Weighing The Costs
The stakes are high in ransomware attacks. Balancing the value of losing ransomed data or network systems against the costs of paying the ransom demand is no easy undertaking. Unfortunately, this is not much of a choice for organizations that either have not backed up their critical data or lost their backup data to the same malware — Coveware estimates that 75% of ransomware victims who paid their ransom in Q4 2018 had also lost access to their backups.

Companies that fall victim to a ransomware attack may experience devastating consequences. The financial and other costs associated with paying a ransom, can be severe and often crippling:
— Costs and disruption associated with operational downtime for lost network access.
— Costs and disruption associated with network recovery.
— Costs associated with purchasing new equipment.
— Loss of reputation, goodwill, and trust among clients.
— Permanent loss of critical business or client data.
— Potential litigation arising from compromise of sensitive data.

Coveware estimates that a company’s downtime costs are typically 5-10 times greater than the ransom demanded. That said, actual downtime costs are highly dependent upon the victim’s geographic location, size, and industry. For instance, large-scale aluminum manufacturer Norsk Hydro estimates at least $40 million in lost revenue costs after a ransomware attack forced the company to halt production for one week.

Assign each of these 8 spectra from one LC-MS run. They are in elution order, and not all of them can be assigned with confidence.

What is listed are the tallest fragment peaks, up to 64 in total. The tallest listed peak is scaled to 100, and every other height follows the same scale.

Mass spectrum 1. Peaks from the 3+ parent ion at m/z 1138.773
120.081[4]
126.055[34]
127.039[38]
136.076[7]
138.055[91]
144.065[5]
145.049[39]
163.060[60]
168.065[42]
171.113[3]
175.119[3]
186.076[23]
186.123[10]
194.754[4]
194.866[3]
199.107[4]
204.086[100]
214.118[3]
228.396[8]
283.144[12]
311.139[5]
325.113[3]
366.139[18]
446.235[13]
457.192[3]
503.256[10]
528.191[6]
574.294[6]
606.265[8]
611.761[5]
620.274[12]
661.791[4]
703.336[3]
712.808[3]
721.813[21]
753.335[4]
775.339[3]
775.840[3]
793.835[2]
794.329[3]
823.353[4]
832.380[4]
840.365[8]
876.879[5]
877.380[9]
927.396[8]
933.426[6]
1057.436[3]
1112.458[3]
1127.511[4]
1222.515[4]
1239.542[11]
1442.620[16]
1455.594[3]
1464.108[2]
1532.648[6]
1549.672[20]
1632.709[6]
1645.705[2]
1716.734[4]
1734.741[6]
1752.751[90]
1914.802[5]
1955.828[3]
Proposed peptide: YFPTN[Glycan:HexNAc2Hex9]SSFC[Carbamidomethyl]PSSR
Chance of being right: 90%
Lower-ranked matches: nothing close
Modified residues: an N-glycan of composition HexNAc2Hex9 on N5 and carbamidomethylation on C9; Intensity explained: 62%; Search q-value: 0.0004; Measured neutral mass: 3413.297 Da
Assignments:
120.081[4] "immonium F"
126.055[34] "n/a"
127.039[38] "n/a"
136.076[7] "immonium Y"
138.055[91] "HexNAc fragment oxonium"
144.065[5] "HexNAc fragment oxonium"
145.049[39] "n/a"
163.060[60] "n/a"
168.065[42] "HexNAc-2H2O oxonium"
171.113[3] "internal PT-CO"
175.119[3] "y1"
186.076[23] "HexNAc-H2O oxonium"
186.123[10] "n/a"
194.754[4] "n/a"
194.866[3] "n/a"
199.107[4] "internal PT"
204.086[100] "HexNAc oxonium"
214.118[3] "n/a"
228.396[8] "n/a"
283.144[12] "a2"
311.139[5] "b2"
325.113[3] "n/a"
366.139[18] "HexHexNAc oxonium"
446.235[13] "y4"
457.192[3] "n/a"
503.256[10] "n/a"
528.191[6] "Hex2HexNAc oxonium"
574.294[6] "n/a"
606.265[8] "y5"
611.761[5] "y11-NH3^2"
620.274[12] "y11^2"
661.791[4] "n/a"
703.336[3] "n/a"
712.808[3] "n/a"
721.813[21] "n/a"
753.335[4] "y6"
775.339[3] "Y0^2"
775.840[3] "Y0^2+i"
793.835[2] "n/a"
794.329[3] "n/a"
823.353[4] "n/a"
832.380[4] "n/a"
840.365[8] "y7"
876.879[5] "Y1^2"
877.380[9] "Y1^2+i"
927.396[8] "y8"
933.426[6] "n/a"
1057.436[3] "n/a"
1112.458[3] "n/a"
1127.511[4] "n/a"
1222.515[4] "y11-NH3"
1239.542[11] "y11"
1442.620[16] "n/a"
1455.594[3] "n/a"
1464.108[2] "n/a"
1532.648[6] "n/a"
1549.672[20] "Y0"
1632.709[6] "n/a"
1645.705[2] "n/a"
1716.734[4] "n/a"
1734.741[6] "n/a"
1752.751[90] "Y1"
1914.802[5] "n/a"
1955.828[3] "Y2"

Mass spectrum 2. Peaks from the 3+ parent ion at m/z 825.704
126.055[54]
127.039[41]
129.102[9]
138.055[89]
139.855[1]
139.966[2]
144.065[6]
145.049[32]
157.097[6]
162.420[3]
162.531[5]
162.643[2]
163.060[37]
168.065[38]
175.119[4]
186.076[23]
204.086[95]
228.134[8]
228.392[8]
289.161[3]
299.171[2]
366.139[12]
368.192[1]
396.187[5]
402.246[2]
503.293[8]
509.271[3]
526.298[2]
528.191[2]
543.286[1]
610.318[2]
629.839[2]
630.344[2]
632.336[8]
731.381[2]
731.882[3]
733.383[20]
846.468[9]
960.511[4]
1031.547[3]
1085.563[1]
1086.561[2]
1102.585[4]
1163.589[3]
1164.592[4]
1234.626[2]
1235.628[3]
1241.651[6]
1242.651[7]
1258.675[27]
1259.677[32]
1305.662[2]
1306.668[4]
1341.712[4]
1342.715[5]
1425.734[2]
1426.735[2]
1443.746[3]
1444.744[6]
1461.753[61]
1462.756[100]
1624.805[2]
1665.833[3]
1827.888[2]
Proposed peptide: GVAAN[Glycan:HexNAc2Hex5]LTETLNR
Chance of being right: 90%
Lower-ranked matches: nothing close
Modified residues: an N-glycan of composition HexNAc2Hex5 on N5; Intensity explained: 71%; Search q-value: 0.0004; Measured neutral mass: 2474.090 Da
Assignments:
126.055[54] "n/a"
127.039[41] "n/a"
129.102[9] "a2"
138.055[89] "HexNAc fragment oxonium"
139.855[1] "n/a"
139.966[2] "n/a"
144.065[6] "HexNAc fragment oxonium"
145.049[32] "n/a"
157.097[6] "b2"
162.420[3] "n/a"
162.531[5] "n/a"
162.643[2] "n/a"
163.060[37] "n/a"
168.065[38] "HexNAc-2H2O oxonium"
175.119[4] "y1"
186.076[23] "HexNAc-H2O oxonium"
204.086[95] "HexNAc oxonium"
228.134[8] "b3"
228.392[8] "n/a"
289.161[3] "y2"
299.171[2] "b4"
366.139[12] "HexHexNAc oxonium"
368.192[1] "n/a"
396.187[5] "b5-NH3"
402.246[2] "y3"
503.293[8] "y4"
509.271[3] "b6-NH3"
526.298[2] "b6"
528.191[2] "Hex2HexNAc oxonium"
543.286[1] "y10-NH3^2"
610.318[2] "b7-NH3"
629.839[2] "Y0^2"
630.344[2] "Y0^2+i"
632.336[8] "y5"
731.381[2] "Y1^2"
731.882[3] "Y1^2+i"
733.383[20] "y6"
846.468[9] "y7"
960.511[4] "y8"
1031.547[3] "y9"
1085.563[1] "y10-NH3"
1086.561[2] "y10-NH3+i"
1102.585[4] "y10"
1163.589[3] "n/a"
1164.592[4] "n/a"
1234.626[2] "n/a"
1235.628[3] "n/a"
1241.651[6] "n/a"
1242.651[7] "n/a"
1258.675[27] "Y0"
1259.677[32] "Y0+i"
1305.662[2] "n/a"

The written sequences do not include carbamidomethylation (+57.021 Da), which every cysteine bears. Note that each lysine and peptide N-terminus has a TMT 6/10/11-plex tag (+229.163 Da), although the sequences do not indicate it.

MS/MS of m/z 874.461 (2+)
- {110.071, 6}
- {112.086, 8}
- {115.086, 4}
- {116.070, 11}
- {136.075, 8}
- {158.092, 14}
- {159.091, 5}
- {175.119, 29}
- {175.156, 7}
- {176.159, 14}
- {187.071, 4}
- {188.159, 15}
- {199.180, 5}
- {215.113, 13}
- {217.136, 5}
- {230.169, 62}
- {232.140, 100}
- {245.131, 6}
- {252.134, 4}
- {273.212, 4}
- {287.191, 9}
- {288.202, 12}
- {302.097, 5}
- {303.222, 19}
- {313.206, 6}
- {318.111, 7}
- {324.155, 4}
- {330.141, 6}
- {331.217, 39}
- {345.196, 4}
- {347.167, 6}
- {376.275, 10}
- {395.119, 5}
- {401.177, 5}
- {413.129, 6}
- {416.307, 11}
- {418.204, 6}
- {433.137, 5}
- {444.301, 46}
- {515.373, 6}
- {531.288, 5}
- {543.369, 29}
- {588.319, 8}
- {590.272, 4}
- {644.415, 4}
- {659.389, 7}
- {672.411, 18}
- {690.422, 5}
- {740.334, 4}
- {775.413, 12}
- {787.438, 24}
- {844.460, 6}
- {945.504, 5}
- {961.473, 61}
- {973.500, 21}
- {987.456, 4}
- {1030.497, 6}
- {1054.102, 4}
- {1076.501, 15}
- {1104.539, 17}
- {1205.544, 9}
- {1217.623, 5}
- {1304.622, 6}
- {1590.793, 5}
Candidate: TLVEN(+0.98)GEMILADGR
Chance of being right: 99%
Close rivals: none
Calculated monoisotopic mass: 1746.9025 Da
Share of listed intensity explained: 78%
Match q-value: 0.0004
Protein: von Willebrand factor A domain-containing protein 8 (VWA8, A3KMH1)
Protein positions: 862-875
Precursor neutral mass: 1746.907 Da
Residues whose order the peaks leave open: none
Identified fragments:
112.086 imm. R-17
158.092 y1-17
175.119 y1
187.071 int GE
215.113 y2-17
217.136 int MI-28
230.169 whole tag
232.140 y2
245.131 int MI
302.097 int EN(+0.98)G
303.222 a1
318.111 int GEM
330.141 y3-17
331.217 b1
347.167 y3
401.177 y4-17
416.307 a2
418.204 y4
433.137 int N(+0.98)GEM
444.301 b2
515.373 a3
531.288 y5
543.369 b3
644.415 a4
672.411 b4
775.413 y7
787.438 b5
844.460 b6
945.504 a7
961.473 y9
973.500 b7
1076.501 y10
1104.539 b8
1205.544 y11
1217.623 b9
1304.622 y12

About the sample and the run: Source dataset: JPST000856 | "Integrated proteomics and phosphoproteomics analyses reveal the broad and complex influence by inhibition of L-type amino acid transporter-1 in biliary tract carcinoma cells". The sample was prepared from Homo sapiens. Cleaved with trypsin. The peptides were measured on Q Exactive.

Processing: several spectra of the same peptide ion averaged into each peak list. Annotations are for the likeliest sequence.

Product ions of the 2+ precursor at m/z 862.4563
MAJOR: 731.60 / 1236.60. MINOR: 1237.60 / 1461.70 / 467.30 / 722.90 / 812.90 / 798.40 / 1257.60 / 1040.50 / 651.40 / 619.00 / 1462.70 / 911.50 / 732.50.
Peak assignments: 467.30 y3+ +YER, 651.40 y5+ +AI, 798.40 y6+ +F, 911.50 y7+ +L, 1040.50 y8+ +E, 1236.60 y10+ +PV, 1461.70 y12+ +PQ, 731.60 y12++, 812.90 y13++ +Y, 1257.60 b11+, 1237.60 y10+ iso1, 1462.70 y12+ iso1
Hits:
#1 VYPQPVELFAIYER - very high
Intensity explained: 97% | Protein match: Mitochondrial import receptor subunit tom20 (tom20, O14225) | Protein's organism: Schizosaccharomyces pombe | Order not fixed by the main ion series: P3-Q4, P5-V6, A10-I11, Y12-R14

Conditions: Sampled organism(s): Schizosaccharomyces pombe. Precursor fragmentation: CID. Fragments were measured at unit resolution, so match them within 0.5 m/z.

And while insurance policies may alleviate some of the out-of-pocket costs associated with operational downtime, nothing can properly account for the severe disruption and potential reputation damage a company may experience after an attack. According to SC Magazine, a recent survey found that 74% of smaller businesses, those with 150-250 employees, would consider paying a ransom demand to recover their data, and 39% of that subgroup would “definitely pay a ransom of almost any price to prevent their data from being leaked or lost.”

Paying Ransom Demands Is Not The Solution
Simply paying a ransom demand is tempting. But it does not guarantee that a victim will regain access to their files. Although the Coveware research shows that victims opting to pay the ransom are more successful in retrieving their files than in prior years, the success rates were dependent upon the type of ransomware strain used. For instance, Ryuk ransomware, which is typically used in attacks targeting larger organizations, had a lower recovery rate of roughly 80 percent. Paying the ransom also often leads to overlooked consequences. Specifically, victims who pay ransom demands are more likely to suffer from repeat attacks.